10 Myths About IRS Audits

Audits Always Mean You Have to Pay More Money
Budget pressures forced the IRS to cut its investigators to its lowest number in four decades in 2014. Criminal investigative division chief, Richard Weber, said his goal was to get the number back up to at least 3,000, from around 2,500. © LARRY DOWNING/Reuters/Corbis

In the IRS publication "Know Your Rights As a Taxpayer" it explicitly states that taxpayers have the right to pay only what is legally due, and to have the IRS apply all tax payments properly. As such, they are not after you for more money than you owe.

According to Eric J. Nisall, a South Florida- based accountant who specializes in helping freelancers and small businesses, in some instances, the IRS may actually find deductions that were missed and could have been taken.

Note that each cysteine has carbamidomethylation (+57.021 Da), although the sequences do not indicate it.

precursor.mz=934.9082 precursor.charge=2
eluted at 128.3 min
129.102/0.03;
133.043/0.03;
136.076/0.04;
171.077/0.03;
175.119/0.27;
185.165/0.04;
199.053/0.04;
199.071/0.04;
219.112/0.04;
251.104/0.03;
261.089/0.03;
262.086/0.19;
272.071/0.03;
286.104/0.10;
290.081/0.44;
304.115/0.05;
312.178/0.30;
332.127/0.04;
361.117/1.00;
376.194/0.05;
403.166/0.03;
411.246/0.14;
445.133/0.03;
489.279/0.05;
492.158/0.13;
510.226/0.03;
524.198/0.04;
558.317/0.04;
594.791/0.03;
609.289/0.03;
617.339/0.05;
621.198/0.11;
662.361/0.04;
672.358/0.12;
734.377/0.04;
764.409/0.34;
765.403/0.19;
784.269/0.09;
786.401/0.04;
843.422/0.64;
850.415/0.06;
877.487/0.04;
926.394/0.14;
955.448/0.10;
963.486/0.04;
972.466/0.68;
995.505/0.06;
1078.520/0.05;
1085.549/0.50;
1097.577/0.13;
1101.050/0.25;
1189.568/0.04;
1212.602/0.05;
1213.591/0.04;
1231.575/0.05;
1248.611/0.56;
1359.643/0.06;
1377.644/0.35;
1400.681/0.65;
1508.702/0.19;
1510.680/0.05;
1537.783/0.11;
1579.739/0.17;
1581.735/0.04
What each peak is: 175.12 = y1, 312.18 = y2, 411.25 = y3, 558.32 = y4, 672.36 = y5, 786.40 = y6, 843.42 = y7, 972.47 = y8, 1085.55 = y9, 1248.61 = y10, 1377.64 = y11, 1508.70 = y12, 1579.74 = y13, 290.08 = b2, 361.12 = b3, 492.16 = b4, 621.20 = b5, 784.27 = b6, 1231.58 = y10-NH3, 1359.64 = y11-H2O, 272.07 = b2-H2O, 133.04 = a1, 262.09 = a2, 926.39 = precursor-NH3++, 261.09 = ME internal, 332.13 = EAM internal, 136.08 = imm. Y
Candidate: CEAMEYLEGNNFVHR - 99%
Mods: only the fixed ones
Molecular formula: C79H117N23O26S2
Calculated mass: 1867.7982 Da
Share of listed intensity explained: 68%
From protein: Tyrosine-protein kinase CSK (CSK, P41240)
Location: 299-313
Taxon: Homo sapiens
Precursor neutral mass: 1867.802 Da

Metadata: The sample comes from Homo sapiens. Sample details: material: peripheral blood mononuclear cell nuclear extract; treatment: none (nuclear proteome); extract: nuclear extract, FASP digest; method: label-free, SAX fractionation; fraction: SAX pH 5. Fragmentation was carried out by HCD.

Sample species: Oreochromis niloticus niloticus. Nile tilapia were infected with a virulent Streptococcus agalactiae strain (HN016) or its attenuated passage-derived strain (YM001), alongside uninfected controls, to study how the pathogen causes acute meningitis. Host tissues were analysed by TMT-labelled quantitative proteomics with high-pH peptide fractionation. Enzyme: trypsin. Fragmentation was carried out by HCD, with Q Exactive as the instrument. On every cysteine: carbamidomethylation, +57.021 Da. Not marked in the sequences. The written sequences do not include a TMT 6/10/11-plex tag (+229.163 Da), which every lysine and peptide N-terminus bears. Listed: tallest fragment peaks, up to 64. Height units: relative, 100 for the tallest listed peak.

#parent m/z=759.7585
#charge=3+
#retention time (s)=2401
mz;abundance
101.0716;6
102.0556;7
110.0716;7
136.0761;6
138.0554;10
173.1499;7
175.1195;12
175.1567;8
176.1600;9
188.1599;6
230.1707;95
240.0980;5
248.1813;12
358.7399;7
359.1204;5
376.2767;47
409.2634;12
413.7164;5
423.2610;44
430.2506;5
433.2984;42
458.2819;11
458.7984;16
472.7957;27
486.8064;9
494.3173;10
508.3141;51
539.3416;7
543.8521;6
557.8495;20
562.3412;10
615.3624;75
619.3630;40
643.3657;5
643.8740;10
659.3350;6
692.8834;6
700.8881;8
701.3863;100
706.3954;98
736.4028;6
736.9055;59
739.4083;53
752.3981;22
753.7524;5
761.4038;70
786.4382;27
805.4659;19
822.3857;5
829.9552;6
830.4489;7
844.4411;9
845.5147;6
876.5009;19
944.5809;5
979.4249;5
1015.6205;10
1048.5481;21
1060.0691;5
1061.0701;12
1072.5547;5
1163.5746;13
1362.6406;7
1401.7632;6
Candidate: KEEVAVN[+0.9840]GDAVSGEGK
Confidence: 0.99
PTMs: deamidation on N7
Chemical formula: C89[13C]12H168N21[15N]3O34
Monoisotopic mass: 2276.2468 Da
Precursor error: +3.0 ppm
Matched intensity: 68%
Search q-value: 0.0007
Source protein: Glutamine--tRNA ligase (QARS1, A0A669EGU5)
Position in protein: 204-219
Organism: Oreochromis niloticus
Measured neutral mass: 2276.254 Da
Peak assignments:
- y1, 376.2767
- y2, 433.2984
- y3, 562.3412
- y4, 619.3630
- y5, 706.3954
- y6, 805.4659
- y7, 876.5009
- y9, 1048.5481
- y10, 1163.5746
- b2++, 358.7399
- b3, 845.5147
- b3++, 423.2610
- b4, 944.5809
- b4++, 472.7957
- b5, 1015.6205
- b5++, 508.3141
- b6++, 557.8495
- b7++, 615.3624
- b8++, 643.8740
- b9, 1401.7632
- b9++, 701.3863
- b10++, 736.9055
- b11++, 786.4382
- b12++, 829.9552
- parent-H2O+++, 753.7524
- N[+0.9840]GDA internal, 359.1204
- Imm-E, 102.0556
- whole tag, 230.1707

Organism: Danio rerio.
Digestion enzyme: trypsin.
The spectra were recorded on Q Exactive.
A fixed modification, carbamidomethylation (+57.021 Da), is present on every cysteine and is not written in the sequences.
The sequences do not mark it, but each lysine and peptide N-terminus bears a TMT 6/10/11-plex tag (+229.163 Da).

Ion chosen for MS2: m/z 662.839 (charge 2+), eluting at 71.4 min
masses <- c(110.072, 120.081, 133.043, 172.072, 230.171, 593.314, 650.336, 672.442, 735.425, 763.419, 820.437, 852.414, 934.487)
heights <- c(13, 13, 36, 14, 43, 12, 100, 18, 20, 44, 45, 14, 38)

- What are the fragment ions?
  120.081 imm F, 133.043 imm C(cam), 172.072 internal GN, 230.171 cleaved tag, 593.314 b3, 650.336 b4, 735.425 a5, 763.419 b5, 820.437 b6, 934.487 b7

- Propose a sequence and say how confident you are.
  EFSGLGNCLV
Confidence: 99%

If you are wondering whether or not this rule about paying only what is due is enforced, in 1998, Congress passed the Internal Revenue Service Restructure and Reform Act (aka the "Taxpayer Bill of Rights") as a means of making sure the IRS treated taxpayers fairly [source:U.S. Government Printing Office] . Among its many provisions, the IRS can't seize someone's personal home to satisfy a liability of $5,000 or less.